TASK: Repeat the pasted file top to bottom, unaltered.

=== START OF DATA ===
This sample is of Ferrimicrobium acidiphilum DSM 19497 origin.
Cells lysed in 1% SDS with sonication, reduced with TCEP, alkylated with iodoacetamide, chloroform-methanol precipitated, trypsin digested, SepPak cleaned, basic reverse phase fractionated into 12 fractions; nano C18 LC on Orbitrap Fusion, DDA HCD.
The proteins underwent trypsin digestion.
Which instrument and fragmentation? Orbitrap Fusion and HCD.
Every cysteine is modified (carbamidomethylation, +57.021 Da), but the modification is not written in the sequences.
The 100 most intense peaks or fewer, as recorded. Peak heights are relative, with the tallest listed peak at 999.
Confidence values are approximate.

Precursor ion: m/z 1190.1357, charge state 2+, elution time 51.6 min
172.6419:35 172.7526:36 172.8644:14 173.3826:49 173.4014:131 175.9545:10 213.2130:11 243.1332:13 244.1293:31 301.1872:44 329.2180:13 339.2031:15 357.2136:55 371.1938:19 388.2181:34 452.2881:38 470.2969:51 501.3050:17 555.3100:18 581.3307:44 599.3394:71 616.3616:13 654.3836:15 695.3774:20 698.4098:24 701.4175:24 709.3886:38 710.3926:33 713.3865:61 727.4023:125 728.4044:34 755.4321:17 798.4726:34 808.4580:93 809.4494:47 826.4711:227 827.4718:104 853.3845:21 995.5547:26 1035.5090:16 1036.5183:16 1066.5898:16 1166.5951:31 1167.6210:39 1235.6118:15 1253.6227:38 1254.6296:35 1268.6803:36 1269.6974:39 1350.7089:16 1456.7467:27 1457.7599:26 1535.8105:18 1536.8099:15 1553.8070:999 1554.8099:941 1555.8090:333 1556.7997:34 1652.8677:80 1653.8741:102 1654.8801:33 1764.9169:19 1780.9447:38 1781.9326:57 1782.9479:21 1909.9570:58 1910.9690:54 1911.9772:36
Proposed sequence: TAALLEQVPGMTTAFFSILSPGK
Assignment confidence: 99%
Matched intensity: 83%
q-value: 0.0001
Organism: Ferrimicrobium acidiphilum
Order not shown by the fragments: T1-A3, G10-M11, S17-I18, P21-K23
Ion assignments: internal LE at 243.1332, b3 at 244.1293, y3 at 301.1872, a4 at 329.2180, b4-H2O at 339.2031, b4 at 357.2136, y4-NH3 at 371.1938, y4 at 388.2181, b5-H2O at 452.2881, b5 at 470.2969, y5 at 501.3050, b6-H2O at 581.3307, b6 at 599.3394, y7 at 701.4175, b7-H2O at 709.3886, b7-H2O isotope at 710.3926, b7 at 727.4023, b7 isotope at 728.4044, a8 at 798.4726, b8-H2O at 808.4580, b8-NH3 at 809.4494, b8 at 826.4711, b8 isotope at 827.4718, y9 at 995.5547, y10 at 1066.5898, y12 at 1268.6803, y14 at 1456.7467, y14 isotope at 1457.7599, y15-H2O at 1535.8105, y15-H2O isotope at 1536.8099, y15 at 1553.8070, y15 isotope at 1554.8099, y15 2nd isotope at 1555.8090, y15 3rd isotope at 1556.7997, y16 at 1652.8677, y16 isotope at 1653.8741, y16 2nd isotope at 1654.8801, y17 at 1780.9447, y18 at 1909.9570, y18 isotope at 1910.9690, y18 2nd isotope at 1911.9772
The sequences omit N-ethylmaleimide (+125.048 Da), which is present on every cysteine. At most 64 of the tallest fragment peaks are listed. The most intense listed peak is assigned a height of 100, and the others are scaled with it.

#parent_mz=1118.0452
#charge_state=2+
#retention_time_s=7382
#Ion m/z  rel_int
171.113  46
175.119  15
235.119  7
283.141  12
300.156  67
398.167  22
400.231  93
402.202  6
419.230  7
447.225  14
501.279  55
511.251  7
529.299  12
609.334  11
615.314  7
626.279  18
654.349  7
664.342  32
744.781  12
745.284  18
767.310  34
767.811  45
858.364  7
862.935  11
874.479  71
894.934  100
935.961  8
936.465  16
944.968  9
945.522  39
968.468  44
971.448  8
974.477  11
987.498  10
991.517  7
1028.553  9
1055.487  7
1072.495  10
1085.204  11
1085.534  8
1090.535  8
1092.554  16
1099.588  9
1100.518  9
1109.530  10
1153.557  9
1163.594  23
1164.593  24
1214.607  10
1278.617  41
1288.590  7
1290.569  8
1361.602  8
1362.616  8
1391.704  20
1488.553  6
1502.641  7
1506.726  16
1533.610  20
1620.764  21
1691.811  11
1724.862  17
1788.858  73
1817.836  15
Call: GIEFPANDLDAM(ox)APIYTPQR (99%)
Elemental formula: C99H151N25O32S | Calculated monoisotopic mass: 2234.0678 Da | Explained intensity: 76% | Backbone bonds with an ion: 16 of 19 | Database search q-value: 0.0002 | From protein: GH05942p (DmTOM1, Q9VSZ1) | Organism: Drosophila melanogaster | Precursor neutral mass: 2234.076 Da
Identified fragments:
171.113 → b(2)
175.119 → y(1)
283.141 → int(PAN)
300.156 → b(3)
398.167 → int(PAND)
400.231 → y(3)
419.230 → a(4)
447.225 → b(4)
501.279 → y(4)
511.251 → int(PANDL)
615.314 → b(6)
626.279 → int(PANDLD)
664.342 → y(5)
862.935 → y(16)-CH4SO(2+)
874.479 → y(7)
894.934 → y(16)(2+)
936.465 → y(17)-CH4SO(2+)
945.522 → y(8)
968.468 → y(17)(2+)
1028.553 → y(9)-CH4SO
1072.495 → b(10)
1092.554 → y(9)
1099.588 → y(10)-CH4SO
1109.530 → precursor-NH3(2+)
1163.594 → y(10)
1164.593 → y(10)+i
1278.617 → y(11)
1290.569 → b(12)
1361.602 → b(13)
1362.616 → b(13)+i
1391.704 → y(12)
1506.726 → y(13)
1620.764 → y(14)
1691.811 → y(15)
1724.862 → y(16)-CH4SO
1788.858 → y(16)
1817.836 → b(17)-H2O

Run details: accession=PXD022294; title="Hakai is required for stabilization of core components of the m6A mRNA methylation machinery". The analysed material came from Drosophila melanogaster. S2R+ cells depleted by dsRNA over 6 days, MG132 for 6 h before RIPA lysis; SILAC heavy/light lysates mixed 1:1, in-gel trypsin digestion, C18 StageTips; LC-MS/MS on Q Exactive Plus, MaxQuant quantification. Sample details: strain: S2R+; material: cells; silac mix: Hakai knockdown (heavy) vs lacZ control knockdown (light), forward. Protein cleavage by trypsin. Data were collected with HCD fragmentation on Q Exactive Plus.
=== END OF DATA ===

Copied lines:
This sample is of Ferrimicrobium acidiphilum DSM 19497 origin.
Cells lysed in 1% SDS with sonication, reduced with TCEP, alkylated with iodoacetamide, chloroform-methanol precipitated, trypsin digested, SepPak cleaned, basic reverse phase fractionated into 12 fractions; nano C18 LC on Orbitrap Fusion, DDA HCD.
The proteins underwent trypsin digestion.
Which instrument and fragmentation? Orbitrap Fusion and HCD.
Every cysteine is modified (carbamidomethylation, +57.021 Da), but the modification is not written in the sequences.
The 100 most intense peaks or fewer, as recorded. Peak heights are relative, with the tallest listed peak at 999.
Confidence values are approximate.

Precursor ion: m/z 1190.1357, charge state 2+, elution time 51.6 min
172.6419:35 172.7526:36 172.8644:14 173.3826:49 173.4014:131 175.9545:10 213.2130:11 243.1332:13 244.1293:31 301.1872:44 329.2180:13 339.2031:15 357.2136:55 371.1938:19 388.2181:34 452.2881:38 470.2969:51 501.3050:17 555.3100:18 581.3307:44 599.3394:71 616.3616:13 654.3836:15 695.3774:20 698.4098:24 701.4175:24 709.3886:38 710.3926:33 713.3865:61 727.4023:125 728.4044:34 755.4321:17 798.4726:34 808.4580:93 809.4494:47 826.4711:227 827.4718:104 853.3845:21 995.5547:26 1035.5090:16 1036.5183:16 1066.5898:16 1166.5951:31 1167.6210:39 1235.6118:15 1253.6227:38 1254.6296:35 1268.6803:36 1269.6974:39 1350.7089:16 1456.7467:27 1457.7599:26 1535.8105:18 1536.8099:15 1553.8070:999 1554.8099:941 1555.8090:333 1556.7997:34 1652.8677:80 1653.8741:102 1654.8801:33 1764.9169:19 1780.9447:38 1781.9326:57 1782.9479:21 1909.9570:58 1910.9690:54 1911.9772:36
Proposed sequence: TAALLEQVPGMTTAFFSILSPGK
Assignment confidence: 99%
Matched intensity: 83%
q-value: 0.0001
Organism: Ferrimicrobium acidiphilum
Order not shown by the fragments: T1-A3, G10-M11, S17-I18, P21-K23
Ion assignments: internal LE at 243.1332, b3 at 244.1293, y3 at 301.1872, a4 at 329.2180, b4-H2O at 339.2031, b4 at 357.2136, y4-NH3 at 371.1938, y4 at 388.2181, b5-H2O at 452.2881, b5 at 470.2969, y5 at 501.3050, b6-H2O at 581.3307, b6 at 599.3394, y7 at 701.4175, b7-H2O at 709.3886, b7-H2O isotope at 710.3926, b7 at 727.4023, b7 isotope at 728.4044, a8 at 798.4726, b8-H2O at 808.4580, b8-NH3 at 809.4494, b8 at 826.4711, b8 isotope at 827.4718, y9 at 995.5547, y10 at 1066.5898, y12 at 1268.6803, y14 at 1456.7467, y14 isotope at 1457.7599, y15-H2O at 1535.8105, y15-H2O isotope at 1536.8099, y15 at 1553.8070, y15 isotope at 1554.8099, y15 2nd isotope at 1555.8090, y15 3rd isotope at 1556.7997, y16 at 1652.8677, y16 isotope at 1653.8741, y16 2nd isotope at 1654.8801, y17 at 1780.9447, y18 at 1909.9570, y18 isotope at 1910.9690, y18 2nd isotope at 1911.9772
The sequences omit N-ethylmaleimide (+125.048 Da), which is present on every cysteine. At most 64 of the tallest fragment peaks are listed. The most intense listed peak is assigned a height of 100, and the others are scaled with it.

#parent_mz=1118.0452
#charge_state=2+
#retention_time_s=7382
#Ion m/z  rel_int
171.113  46
175.119  15
235.119  7
283.141  12
300.156  67
398.167  22
400.231  93
402.202  6
419.230  7
447.225  14
501.279  55
511.251  7
529.299  12
609.334  11
615.314  7
626.279  18
654.349  7
664.342  32
744.781  12
745.284  18
767.310  34
767.811  45
858.364  7
862.935  11
874.479  71
894.934  100
935.961  8
936.465  16
944.968  9
945.522  39
968.468  44
971.448  8
974.477  11
987.498  10
991.517  7
1028.553  9
1055.487  7
1072.495  10
1085.204  11
1085.534  8
1090.535  8
1092.554  16
1099.588  9
1100.518  9
1109.530  10
1153.557  9
1163.594  23
1164.593  24
1214.607  10
1278.617  41
1288.590  7
1290.569  8
1361.602  8
1362.616  8
1391.704  20
1488.553  6
1502.641  7
1506.726  16
1533.610  20
1620.764  21
1691.811  11
1724.862  17
1788.858  73
1817.836  15
Call: GIEFPANDLDAM(ox)APIYTPQR (99%)
Elemental formula: C99H151N25O32S | Calculated monoisotopic mass: 2234.0678 Da | Explained intensity: 76% | Backbone bonds with an ion: 16 of 19 | Database search q-value: 0.0002 | From protein: GH05942p (DmTOM1, Q9VSZ1) | Organism: Drosophila melanogaster | Precursor neutral mass: 2234.076 Da
Identified fragments:
171.113 → b(2)
175.119 → y(1)
283.141 → int(PAN)
300.156 → b(3)
398.167 → int(PAND)
400.231 → y(3)
419.230 → a(4)
447.225 → b(4)
501.279 → y(4)
511.251 → int(PANDL)
615.314 → b(6)
626.279 → int(PANDLD)
664.342 → y(5)
862.935 → y(16)-CH4SO(2+)
874.479 → y(7)
894.934 → y(16)(2+)
936.465 → y(17)-CH4SO(2+)
945.522 → y(8)
968.468 → y(17)(2+)
1028.553 → y(9)-CH4SO
1072.495 → b(10)
1092.554 → y(9)
1099.588 → y(10)-CH4SO
1109.530 → precursor-NH3(2+)
1163.594 → y(10)
1164.593 → y(10)+i
1278.617 → y(11)
1290.569 → b(12)
1361.602 → b(13)
1362.616 → b(13)+i
1391.704 → y(12)
1506.726 → y(13)
1620.764 → y(14)
1691.811 → y(15)
1724.862 → y(16)-CH4SO
1788.858 → y(16)
1817.836 → b(17)-H2O

Run details: accession=PXD022294; title="Hakai is required for stabilization of core components of the m6A mRNA methylation machinery". The analysed material came from Drosophila melanogaster. S2R+ cells depleted by dsRNA over 6 days, MG132 for 6 h before RIPA lysis; SILAC heavy/light lysates mixed 1:1, in-gel trypsin digestion, C18 StageTips; LC-MS/MS on Q Exactive Plus, MaxQuant quantification. Sample details: strain: S2R+; material: cells; silac mix: Hakai knockdown (heavy) vs lacZ control knockdown (light), forward. Protein cleavage by trypsin. Data were collected with HCD fragmentation on Q Exactive Plus.